Board Dynamics: The leadership on the Board has to reinforce and support the need for data-driven decisions. It’s important to be receptive and well-balanced, but avoid the occurrence of analysis paralysis.
Systematic Processes: To make sound decisions, it’s vital to make sure that you have the right data and the right amount of data as well as to regularly bring outside expertise.
Additionally, Miranda emphasized that AI is not a strategy, but an enabler. As such, the ability to anticipate members’ needs is a huge competitive advantage for credit unions as it helps to build relationships based on trust.
How to bring the credit union’s data into action?
According to Anne Legg, credit unions can implement AI and get positive outcomes only if it starts as a strategic initiative. “If you don’t know what your business problems are, how do you possibly create a framework to land on what you are trying to achieve? You have to think about what’s going to be your focus: what you want and what business problem you want to solve. In a credit union, it’s usually a member problem to deal with. If you solve a member problem leveraging data and turning it to positive ROI, you’ll solve your organization’s problem.”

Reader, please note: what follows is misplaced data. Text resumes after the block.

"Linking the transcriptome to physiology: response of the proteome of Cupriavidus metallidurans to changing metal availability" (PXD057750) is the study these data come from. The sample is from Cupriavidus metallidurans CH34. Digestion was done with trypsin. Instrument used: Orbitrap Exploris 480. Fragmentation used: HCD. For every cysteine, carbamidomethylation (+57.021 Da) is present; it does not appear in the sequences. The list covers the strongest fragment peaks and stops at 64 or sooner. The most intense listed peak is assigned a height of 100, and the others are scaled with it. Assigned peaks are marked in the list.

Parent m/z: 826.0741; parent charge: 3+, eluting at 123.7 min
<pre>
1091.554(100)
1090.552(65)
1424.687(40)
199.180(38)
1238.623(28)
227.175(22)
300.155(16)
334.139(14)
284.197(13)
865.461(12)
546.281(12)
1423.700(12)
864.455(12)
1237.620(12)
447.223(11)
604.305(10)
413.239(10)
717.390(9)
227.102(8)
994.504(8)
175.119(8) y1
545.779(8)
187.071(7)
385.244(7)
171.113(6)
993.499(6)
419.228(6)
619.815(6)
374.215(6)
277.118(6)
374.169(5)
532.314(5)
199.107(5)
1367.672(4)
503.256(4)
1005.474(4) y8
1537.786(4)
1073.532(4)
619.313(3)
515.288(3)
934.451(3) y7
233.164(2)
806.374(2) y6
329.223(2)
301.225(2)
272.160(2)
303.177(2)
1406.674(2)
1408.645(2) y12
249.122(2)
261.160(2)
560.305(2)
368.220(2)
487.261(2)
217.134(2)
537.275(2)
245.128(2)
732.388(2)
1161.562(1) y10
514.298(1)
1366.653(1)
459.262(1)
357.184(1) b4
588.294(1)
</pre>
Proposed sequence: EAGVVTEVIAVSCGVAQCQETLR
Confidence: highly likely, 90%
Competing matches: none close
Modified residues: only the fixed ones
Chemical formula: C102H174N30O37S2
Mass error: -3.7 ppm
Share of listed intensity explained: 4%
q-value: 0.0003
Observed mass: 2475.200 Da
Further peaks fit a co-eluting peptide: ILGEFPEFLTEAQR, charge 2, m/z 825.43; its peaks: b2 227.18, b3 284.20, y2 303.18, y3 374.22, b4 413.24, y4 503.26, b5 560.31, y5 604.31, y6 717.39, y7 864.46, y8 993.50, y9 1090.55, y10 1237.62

Fraser also elaborated on the importance of detecting urgent issues within your credit union, and shared a good example of the proactive approach to solving a problem within his credit union:
“Throughout the pandemic, a lot of credit unions were concerned about whether their members would be able to pay loans or not. We started to think what was the type of information that would help us identify those members who would likely face trouble paying their loans. We used AI to build a model for retail members and for business members, trying to predict which ones needed a deferral. That helped our organization to understand the risk for our balance sheet. Our research also showed that our members were uncomfortable about asking the credit union for help. Since the model was so accurate at identifying members who needed help, we proactively reached out to those members and informed them that our credit union was there to help them get through that challenging period.”
In regards to building digital and AI capabilities, Anne fairly claimed that it’s not only a strategy but a solid action plan that matters. Plus, credit unions should have the “test and learn” environment to help cultivate innovations. “How to handle the new information and insights? Be curious and be able to communicate the value of your data.”
On the final note
The panel discussion once again highlighted that data can become an essential source of power if used appropriately. In this regard, instead of making decisions by intuition, credit unions should have a clear understanding of the value of their data and leverage it proactively to address members’ problems and let them feel that a credit union really cares about their wellbeing.
The full recording of the panel discussion: https://youtu.be/JdMpA2yBFv0